MIT swine flu report to be studied: Indian experts
A Massachusetts Institute of Technology (MIT) report claiming that the swine flu virus in India may have mutated and become severely infectious needs to be studied thoroughly before being accepted, Indian health experts said on Thursday.
New Delhi: A Massachusetts Institute of Technology (MIT) report claiming that the swine flu virus in India may have mutated and become severely infectious needs to be studied thoroughly before being accepted, Indian health experts said on Thursday.
"This is a new study. We need to go through it and research properly. It is important to know how they reached the conclusion. It will take at least one-to-two days` time to go through the study, only then I can comment on it," S.K. Sharma, director, Directorate of Health Services (DHS) told IANS.
The study by a team of Indian-origin scientists at the US university says that swine flu has killed over 1,500 people and infected more than 27,000 people in India and the virus has acquired mutations that make it more dangerous than previously circulating strains of H1N1 influenza.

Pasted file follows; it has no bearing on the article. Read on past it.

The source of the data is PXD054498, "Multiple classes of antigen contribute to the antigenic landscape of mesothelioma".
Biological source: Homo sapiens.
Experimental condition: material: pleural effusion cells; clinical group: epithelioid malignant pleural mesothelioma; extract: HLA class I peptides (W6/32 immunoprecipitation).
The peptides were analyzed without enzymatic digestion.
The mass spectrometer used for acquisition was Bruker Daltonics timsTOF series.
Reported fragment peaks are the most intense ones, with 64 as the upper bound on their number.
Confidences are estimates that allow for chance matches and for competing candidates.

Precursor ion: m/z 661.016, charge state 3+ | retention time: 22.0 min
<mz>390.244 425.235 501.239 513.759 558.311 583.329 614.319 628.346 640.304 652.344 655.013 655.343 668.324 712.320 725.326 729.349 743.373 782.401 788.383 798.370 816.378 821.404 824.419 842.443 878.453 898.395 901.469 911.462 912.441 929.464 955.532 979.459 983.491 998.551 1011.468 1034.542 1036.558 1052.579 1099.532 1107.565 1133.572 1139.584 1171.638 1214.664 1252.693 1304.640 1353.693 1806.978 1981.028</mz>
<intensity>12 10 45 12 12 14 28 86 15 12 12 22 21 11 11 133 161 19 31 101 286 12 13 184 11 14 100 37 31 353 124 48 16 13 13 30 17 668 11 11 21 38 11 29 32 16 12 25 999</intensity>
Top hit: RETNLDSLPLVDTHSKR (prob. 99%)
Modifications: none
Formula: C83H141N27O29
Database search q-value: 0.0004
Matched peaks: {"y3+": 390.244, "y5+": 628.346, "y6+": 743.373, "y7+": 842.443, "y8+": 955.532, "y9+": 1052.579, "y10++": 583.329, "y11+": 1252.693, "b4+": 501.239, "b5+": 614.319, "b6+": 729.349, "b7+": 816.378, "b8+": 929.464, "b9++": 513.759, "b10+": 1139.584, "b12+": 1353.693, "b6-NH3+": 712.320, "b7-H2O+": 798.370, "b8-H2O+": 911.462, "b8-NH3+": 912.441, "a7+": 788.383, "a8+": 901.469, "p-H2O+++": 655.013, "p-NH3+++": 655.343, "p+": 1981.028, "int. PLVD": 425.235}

The findings, reported in the scientific journal Cell Host and Microbe, contradict previous reports from Indian health officials that the strain has not changed from the version of H1N1 that emerged in 2009 and has been circulating around the world ever since.
Mutation is a permanent change of the nucleotide sequence of the genome of an organism, virus, or extra-chromosomal DNA or other genetic elements.
NK Mehra, former dean, research, at All India Institute of Medical Science (AIIMS) said it was important to study the MIT report before coming to any conclusion. "It will be too early to comment now without going through the report properly," he said.
A senior official of the health ministry also said that the issue will be discussed with the Indian Council of Medical Research (ICMR) before coming to any conclusion.
The flu virus in India seems to have acquired mutations that could spread more readily, the scientist have warned in the study.